Should Governments Fix the Rates of Foreign Aid?

(This should stimulate an argument)

Britain is continuing to not-quite discuss the issue of whether it should be a part of Europe. There are essentially three sides: yes, no and if we can negotiate a better deal for ourselves. But no side, yet, has been clear about the benefits of their view or the problems with other views. Leaving Europe will affect our trade, somehow. We deserve a better deal from Europe, for some reason. Staying in Europe will create more jobs, apparently. It’s all speculative nonsense and if you try to read up on it yourself, it looks like no one can tell the truth on the issue.

So I’ve decided to talk about something else: foreign aid. The foremost reason I want to talk about it is to dispel an old myth: aid leads to corruption. When one country takes a large sum of money and gives it to a few people in the government of another country, then corruption is rife. But if you want to have a sensible conversation about aid, that is simply not the type of aid you talk about.

The real aid, aid that actually helps the people of a country is activities like building infrastructure, eradicating disease, securing clean water, and offering legal and social support to bridge inequality gaps. These things are real aid. And, thanks to the insidious nature by which they infiltrate communities, it is now non-Government organisations like Churches and religious charities that are best positions to deliver on these activities. This type of aid also offers a model of service-delivery that governments should pay a lot of attention to: outsourcing responsibilities it knows it’s not good at. The government knows that it doesn’t really know how to offer this type of aid, so it outsources it to people who can.

I could get on my high horse and say that this aid should be offered by non-religious organisations. Aid should be available without a religious tint. But it would take years, if not decades for non-religious groups to get roots in communities at a level that would allow them to change things for the better.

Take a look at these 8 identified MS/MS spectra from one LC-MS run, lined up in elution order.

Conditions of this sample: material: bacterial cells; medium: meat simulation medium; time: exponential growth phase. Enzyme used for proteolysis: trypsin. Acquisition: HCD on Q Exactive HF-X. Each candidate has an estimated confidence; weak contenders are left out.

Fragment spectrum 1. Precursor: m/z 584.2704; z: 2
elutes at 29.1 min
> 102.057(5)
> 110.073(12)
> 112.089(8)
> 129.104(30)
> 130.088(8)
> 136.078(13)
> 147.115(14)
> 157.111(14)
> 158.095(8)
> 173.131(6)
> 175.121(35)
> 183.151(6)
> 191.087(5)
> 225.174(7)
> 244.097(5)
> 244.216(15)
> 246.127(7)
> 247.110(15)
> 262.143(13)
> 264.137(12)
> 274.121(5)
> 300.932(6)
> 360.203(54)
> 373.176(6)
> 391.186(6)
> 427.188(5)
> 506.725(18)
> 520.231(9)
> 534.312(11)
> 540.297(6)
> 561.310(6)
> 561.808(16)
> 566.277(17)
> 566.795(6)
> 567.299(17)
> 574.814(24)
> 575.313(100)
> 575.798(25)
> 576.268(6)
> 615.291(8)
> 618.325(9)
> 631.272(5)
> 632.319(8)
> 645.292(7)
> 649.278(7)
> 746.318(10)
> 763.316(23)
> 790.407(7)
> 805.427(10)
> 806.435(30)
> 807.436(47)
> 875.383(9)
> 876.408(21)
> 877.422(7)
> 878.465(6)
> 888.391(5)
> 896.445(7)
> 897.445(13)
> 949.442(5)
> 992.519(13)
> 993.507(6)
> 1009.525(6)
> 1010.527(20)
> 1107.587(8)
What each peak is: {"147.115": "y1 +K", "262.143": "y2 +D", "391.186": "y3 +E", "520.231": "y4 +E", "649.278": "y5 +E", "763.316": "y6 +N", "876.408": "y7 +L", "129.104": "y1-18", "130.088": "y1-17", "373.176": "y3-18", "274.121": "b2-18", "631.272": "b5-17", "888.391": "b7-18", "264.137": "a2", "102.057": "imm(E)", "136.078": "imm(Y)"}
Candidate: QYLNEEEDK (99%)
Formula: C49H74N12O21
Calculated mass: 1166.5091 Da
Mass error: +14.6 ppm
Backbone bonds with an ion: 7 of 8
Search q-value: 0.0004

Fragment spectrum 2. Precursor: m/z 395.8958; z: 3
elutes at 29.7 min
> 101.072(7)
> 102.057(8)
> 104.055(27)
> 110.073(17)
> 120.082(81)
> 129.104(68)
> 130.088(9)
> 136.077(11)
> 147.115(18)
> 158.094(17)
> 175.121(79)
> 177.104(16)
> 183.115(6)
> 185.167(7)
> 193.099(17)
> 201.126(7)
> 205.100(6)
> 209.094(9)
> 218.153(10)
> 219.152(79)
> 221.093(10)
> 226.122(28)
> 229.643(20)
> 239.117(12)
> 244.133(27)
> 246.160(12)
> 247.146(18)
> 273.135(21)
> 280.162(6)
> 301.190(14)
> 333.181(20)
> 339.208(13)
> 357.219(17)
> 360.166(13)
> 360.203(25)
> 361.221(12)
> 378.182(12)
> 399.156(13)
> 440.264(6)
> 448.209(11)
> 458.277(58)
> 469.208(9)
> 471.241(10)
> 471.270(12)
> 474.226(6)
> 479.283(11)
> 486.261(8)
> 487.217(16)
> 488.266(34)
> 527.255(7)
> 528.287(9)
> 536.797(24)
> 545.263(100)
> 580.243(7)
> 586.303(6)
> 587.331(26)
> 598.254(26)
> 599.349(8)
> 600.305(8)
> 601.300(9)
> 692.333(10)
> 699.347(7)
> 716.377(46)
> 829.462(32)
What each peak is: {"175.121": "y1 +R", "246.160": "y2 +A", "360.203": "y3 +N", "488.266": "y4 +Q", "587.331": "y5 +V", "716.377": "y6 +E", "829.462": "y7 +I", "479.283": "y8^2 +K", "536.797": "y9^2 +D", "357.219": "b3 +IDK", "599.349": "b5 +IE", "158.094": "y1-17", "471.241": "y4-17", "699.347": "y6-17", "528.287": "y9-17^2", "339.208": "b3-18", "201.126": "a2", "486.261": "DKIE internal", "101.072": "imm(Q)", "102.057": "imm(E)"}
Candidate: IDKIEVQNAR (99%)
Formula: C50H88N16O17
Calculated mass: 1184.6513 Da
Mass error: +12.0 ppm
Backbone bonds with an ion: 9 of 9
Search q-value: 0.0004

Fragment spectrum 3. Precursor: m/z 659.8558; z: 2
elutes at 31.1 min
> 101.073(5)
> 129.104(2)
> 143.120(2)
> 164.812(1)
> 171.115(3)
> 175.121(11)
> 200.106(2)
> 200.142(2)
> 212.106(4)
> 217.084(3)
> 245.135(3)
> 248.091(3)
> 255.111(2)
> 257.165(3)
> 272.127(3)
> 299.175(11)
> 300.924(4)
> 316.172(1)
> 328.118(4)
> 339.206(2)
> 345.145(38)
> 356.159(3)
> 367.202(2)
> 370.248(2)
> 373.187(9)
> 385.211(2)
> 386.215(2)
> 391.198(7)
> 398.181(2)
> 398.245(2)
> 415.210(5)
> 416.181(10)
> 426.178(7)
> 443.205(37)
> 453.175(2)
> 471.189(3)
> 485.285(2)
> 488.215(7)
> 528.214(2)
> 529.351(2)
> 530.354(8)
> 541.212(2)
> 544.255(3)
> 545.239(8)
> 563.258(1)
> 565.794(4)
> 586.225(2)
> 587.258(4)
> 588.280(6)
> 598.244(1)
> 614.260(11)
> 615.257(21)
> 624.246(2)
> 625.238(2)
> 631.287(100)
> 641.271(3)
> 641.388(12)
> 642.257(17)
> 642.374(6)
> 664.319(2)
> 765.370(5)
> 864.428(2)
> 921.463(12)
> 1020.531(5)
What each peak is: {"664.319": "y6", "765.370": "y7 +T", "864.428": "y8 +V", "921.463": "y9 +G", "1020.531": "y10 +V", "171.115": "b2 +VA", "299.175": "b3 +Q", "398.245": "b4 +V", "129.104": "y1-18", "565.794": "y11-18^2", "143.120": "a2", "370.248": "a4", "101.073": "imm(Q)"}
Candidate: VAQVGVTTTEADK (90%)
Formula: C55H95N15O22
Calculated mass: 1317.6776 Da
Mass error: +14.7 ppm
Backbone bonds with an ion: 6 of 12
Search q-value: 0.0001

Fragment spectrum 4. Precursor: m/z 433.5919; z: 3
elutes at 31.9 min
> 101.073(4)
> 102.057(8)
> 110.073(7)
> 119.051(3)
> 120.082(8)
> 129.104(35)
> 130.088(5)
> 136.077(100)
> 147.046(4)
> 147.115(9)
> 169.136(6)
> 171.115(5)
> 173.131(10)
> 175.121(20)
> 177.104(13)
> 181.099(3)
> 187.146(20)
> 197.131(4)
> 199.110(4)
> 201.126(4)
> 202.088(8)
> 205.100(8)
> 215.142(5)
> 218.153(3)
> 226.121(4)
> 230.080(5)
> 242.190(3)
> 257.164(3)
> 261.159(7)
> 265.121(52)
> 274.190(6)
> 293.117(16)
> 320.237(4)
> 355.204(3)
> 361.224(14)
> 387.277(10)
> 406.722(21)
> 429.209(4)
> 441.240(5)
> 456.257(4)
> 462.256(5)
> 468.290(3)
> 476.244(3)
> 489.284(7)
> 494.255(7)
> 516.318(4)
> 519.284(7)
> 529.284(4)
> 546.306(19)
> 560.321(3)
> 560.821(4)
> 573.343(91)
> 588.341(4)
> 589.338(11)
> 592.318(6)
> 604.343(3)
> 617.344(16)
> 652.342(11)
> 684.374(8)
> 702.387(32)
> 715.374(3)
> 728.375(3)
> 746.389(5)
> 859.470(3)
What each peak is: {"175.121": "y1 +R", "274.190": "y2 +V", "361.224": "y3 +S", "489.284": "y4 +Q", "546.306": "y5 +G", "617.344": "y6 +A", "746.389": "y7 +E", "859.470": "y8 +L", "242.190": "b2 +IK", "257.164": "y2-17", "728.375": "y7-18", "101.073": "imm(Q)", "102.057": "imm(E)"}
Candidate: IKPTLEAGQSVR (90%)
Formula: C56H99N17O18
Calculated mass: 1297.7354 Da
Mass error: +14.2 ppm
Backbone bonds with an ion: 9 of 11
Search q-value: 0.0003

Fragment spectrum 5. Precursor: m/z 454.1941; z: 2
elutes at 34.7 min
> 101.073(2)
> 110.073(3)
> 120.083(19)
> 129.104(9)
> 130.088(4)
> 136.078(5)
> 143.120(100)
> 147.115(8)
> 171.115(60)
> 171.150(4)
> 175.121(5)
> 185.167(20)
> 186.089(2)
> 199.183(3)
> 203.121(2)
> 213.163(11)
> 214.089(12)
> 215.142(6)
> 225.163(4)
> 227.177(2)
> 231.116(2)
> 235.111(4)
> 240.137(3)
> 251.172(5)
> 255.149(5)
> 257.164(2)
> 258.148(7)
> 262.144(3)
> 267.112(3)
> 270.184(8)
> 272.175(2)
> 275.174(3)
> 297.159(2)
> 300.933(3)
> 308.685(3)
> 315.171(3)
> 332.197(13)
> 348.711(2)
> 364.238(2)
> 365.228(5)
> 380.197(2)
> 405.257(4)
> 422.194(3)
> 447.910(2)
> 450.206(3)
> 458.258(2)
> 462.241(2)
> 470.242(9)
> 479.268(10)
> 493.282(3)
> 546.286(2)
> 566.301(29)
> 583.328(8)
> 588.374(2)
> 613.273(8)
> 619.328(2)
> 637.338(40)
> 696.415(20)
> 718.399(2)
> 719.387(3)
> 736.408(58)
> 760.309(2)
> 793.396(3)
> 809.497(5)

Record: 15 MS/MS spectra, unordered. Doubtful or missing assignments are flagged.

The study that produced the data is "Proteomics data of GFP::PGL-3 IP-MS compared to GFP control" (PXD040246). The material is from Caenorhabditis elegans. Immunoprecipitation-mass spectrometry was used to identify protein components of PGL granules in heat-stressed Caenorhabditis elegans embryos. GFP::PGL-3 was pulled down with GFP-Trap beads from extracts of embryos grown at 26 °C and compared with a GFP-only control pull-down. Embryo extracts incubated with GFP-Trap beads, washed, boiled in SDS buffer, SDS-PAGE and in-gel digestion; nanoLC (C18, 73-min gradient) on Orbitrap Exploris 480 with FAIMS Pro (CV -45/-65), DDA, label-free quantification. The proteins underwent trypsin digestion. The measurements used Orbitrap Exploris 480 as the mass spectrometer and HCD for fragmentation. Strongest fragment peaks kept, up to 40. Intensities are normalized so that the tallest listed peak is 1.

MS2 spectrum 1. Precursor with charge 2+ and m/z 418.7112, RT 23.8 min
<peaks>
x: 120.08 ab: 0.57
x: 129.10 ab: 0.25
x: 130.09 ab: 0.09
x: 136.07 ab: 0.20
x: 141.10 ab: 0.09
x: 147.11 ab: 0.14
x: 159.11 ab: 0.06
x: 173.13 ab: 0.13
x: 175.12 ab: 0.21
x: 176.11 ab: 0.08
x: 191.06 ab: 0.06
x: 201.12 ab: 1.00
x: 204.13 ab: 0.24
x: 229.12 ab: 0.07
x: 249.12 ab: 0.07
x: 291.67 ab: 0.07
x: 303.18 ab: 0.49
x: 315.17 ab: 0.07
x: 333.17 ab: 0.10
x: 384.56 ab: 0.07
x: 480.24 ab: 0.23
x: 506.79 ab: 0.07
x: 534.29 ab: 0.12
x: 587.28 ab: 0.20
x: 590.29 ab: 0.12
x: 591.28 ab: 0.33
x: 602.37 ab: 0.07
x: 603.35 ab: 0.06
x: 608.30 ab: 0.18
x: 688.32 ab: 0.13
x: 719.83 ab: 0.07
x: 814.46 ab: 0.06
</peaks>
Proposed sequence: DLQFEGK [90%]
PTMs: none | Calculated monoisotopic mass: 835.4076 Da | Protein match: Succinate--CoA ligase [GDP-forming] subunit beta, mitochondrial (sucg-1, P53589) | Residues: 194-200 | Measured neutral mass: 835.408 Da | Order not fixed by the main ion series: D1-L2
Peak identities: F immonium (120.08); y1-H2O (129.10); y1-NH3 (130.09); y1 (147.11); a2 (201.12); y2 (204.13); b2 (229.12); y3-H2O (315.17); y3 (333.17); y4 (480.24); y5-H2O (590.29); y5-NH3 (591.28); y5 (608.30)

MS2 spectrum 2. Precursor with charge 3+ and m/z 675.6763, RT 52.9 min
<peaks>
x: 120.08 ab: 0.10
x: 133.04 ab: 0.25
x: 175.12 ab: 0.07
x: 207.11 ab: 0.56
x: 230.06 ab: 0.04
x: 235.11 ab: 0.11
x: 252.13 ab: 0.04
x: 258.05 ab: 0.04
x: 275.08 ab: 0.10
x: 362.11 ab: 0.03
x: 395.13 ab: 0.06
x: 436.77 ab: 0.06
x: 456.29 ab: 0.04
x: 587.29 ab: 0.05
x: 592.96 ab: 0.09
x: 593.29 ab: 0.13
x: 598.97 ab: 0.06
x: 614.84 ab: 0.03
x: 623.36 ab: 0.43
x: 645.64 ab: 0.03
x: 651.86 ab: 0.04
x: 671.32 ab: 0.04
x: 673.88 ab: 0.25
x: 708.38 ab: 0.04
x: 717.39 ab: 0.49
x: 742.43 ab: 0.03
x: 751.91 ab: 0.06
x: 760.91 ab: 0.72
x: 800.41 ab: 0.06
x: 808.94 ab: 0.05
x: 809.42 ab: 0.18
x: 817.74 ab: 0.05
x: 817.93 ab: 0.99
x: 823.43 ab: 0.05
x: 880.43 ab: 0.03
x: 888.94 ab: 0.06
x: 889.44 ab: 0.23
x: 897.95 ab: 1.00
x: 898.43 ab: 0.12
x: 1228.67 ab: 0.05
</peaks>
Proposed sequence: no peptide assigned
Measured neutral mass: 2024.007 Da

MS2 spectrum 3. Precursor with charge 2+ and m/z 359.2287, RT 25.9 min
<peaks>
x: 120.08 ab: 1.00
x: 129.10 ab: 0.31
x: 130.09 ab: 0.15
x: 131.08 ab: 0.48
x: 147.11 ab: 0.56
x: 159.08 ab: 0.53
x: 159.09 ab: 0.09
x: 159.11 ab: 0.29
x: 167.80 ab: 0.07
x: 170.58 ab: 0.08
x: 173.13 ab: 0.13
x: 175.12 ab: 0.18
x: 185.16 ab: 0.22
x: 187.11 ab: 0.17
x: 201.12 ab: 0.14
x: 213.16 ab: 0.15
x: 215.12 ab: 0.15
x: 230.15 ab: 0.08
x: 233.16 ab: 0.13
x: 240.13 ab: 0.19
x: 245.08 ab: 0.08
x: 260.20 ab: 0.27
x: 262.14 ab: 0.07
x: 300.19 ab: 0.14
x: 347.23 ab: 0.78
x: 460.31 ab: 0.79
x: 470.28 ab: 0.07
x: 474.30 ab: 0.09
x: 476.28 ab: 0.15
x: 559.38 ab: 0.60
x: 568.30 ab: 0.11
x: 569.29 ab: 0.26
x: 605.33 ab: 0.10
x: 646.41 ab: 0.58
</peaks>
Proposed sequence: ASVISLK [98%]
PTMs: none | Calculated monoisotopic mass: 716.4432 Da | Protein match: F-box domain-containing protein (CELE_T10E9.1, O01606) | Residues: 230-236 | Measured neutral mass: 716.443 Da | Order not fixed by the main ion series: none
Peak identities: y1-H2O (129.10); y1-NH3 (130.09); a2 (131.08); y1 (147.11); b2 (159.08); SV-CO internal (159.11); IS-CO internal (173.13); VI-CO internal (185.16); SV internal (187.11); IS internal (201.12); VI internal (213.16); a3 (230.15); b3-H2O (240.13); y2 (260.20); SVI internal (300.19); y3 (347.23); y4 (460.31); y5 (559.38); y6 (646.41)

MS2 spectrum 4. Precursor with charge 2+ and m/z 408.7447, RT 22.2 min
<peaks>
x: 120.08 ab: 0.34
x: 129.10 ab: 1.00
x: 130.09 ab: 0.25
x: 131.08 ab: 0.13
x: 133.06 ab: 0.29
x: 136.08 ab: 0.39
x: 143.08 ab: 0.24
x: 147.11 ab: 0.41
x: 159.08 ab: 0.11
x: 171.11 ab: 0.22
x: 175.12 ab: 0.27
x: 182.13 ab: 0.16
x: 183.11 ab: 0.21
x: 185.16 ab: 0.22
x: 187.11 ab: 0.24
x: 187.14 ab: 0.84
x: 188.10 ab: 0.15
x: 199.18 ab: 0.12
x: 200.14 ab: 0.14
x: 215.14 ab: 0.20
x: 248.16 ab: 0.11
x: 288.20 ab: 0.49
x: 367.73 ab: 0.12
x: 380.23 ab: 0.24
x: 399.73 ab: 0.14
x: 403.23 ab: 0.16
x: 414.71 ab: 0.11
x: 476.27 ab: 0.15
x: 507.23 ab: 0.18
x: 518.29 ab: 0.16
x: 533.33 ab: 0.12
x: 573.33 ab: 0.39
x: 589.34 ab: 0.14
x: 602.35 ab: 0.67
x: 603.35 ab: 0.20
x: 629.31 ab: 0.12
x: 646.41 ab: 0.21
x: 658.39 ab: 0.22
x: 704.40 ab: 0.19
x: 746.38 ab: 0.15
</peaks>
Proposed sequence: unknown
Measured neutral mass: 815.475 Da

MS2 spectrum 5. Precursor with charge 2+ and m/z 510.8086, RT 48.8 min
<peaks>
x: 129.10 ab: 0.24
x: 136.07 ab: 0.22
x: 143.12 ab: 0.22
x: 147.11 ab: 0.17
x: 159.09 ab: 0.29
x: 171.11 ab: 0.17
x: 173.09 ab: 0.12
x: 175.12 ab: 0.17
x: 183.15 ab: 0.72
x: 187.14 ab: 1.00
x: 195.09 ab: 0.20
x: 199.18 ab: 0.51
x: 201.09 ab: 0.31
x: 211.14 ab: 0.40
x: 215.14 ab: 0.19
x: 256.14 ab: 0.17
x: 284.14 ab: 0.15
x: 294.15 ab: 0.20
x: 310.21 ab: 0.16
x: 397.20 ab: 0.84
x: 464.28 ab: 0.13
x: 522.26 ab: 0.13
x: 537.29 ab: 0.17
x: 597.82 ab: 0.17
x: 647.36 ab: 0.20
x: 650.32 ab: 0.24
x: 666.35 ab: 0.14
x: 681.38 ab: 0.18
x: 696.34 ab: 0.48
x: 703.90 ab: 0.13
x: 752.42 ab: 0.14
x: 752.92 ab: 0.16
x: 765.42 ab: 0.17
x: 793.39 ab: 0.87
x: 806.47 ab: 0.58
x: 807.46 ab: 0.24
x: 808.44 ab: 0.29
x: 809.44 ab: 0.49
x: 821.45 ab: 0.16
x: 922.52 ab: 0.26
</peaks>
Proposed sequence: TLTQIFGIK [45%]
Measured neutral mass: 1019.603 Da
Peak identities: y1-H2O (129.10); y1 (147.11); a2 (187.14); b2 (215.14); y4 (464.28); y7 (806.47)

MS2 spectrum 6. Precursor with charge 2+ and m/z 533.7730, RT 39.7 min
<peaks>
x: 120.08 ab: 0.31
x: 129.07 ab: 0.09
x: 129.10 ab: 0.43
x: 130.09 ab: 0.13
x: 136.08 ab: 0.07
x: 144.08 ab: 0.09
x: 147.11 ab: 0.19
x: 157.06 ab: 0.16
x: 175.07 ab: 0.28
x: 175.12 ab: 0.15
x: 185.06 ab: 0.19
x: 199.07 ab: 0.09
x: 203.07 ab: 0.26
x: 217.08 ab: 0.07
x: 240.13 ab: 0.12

But the question was one of whether government should fix a rate of aid to foreign countries. Let get the obvious element of that question out-of-the-way first: should we offer anything? I think the answer is obviously yes. Malaria, starvation, malnutrition and no clean water are all problems I don’t have to worry about. And these are also all problems that are much worse than unemployment and banking reform (cheaper to fix, too). I challenge anyone to say (and to mean) “that 1 million people are unemployed is worse than the fact 1 million people are starving to death”. The problems of the countries we might offer aid to run deeper than our own. Much deeper. And despite the deficit, we do have the money to help. Moral considerations aside, successful aid makes countries wealthier. Wealthier countries have more benefits for trading with them. Aid can, quite accurately, be seen as an investment.

But should we fix the rate? Should we tie our own hands? Should the current government be allowed to tie the hands of future governments? Basically, no. We don’t know what will come in the future, and we can’t commit to things like that. If our country becomes poorer we will need to stay flexible on the amount of aid we offer. Minor (but very real) issues we have in our own country with homeless and starving people will be worse if we get poorer, and we shouldn’t have to commit to aid at whatever level we can afford now. Similarly, if we become a much wealthier country, we should not become complacent and feel the rate we could afford before is now enough.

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